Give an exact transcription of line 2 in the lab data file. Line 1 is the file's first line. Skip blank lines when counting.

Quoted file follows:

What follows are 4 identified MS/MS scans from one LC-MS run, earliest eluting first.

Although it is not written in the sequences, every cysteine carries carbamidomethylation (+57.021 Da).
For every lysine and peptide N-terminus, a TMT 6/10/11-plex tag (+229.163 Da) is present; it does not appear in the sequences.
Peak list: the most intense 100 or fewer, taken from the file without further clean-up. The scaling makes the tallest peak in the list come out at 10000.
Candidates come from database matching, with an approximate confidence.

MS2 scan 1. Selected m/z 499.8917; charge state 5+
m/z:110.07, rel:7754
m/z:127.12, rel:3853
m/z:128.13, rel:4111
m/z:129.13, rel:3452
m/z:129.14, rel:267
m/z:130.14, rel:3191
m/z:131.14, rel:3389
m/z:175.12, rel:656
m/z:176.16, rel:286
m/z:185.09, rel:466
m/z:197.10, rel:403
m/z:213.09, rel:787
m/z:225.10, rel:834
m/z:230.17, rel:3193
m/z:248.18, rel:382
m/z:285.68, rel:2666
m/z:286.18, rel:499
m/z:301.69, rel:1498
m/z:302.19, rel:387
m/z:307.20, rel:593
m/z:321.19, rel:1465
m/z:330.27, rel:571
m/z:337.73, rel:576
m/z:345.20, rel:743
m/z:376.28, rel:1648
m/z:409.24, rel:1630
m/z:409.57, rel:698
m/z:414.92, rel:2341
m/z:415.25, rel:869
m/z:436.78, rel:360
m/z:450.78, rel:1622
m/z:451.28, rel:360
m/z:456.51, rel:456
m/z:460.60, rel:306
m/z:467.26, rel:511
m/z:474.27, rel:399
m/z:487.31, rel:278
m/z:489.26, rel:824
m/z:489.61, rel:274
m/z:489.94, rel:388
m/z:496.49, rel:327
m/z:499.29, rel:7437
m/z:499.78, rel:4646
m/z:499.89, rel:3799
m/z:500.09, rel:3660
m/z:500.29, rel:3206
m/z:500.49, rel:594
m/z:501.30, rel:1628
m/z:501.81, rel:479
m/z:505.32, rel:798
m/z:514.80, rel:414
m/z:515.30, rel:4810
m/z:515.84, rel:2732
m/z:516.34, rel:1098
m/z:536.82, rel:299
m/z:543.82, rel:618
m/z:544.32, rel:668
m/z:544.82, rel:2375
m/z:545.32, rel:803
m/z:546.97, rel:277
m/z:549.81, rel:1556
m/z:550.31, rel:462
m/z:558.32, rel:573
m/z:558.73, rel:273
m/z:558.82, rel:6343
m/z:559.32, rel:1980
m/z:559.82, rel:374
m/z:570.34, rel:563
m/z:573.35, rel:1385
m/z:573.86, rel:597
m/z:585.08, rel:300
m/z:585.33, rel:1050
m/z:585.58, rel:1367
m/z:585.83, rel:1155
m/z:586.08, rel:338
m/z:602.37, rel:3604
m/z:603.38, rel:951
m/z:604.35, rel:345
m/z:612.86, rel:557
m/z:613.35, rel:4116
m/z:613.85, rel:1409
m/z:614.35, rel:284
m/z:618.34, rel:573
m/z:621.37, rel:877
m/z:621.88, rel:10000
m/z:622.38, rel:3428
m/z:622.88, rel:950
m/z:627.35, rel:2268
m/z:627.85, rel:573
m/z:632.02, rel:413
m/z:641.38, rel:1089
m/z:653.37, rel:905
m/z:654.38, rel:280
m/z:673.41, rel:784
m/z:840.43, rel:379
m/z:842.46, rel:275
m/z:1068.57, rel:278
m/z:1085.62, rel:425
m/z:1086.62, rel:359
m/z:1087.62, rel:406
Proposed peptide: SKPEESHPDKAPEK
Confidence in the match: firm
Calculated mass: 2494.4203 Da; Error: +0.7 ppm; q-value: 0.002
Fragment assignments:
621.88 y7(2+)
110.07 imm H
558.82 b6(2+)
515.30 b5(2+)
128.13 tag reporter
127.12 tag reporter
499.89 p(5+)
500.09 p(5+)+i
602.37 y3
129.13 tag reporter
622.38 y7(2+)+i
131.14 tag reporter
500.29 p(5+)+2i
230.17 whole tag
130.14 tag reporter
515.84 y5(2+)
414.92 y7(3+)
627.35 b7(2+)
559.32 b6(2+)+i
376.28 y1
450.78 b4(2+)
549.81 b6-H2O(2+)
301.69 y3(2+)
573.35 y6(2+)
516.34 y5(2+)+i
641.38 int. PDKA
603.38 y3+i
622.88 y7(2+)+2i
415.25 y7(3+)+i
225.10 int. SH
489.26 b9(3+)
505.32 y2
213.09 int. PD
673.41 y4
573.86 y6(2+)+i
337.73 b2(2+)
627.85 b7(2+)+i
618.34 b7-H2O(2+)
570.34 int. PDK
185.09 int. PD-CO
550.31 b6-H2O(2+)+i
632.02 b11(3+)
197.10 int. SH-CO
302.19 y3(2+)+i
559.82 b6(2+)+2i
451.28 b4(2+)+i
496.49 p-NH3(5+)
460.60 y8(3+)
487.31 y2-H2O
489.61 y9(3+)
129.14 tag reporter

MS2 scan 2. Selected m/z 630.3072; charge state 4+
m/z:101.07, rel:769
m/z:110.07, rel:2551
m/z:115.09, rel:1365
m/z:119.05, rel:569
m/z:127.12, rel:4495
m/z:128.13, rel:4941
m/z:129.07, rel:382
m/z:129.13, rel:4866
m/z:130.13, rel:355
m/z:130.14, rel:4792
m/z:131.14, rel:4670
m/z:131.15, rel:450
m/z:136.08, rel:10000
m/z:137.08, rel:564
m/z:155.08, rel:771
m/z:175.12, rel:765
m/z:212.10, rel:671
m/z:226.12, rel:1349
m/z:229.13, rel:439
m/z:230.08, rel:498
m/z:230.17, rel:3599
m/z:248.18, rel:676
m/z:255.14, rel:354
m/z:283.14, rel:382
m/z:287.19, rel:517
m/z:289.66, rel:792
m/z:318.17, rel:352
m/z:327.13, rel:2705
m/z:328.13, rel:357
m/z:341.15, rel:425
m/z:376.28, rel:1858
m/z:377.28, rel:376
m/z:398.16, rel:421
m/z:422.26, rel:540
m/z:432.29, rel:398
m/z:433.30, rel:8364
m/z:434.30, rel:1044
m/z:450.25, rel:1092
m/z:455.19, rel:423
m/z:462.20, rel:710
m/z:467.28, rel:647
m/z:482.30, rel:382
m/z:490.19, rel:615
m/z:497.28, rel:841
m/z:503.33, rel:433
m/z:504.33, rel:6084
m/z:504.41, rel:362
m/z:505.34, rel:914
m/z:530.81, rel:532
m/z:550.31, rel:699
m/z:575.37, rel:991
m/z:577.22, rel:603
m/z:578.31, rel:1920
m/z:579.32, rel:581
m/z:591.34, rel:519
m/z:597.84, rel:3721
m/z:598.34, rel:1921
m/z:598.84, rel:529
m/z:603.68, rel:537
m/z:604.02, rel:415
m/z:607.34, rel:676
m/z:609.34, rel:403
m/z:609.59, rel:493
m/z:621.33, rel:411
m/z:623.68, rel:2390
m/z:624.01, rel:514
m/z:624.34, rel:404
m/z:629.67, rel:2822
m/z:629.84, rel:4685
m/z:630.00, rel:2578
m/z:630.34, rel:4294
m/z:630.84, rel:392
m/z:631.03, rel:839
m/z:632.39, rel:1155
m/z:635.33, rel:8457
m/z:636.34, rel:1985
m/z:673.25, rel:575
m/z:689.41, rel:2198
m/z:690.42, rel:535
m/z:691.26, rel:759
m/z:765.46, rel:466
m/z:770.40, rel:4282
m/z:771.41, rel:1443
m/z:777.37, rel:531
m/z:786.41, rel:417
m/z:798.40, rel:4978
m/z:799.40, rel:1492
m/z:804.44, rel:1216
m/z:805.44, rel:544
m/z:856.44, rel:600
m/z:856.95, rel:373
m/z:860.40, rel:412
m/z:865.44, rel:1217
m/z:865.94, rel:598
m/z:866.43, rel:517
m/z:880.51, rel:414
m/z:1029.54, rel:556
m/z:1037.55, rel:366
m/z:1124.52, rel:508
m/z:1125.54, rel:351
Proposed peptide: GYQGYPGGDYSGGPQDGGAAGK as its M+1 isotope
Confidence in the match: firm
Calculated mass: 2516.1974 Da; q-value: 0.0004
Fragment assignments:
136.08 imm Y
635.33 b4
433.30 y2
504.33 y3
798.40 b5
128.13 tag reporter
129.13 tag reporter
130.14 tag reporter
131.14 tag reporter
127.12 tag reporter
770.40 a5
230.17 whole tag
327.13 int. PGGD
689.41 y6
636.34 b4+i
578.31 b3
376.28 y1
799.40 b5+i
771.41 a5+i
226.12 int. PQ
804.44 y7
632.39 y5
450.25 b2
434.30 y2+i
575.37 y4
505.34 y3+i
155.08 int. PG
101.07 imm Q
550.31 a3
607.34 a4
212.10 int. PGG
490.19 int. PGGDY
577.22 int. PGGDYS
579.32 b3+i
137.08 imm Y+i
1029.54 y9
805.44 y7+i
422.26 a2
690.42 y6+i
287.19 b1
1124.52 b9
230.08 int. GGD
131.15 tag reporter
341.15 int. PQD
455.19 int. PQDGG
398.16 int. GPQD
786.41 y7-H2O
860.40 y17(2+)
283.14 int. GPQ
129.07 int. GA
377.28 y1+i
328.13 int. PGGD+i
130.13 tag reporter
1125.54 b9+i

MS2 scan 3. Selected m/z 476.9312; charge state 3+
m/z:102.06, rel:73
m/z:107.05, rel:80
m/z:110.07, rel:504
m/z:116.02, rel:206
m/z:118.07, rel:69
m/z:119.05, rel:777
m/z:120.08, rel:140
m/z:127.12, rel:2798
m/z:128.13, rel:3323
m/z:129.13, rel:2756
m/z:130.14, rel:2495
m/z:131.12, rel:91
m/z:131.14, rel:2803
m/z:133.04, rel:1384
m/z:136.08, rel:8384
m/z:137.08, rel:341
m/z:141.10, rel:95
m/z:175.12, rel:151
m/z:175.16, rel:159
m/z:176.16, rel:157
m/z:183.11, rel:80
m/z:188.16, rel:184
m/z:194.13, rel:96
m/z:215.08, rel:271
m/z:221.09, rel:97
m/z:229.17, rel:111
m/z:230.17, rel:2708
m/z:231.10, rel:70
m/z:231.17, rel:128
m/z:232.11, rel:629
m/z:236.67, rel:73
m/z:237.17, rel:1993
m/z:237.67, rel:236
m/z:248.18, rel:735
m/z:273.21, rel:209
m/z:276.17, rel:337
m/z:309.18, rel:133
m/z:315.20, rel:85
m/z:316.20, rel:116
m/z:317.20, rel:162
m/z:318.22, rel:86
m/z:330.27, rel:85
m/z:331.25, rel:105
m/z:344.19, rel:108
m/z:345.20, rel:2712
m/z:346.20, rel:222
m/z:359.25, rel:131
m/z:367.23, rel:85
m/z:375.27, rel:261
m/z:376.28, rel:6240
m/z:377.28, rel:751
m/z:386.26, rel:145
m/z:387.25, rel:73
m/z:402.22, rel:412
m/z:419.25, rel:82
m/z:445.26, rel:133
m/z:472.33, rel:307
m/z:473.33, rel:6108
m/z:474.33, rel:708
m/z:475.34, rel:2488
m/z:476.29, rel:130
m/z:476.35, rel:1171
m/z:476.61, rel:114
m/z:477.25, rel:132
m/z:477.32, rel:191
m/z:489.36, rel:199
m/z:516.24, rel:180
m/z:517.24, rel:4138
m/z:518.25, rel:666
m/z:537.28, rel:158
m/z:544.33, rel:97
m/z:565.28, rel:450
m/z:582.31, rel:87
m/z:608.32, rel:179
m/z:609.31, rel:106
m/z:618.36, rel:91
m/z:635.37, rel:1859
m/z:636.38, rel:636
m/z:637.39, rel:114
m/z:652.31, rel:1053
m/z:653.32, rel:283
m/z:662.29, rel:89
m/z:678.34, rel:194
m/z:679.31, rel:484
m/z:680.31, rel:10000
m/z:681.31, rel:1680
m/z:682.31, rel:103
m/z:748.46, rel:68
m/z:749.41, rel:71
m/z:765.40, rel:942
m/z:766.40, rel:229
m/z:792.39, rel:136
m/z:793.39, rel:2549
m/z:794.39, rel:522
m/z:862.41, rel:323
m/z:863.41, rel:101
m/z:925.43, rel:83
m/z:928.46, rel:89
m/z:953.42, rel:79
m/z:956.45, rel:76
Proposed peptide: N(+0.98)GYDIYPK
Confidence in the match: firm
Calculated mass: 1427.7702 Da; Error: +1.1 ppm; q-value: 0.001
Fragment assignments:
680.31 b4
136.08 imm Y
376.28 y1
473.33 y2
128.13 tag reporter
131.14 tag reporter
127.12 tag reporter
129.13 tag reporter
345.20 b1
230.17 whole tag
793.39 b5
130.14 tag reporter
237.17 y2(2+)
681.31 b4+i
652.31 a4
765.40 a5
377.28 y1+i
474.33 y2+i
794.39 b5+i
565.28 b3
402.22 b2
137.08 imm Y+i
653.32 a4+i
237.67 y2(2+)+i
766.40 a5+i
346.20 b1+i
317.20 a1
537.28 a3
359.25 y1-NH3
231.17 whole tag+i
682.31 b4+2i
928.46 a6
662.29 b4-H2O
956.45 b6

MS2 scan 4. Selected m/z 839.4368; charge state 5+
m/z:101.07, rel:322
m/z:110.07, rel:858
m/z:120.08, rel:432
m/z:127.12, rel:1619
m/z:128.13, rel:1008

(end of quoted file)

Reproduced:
Although it is not written in the sequences, every cysteine carries carbamidomethylation (+57.021 Da).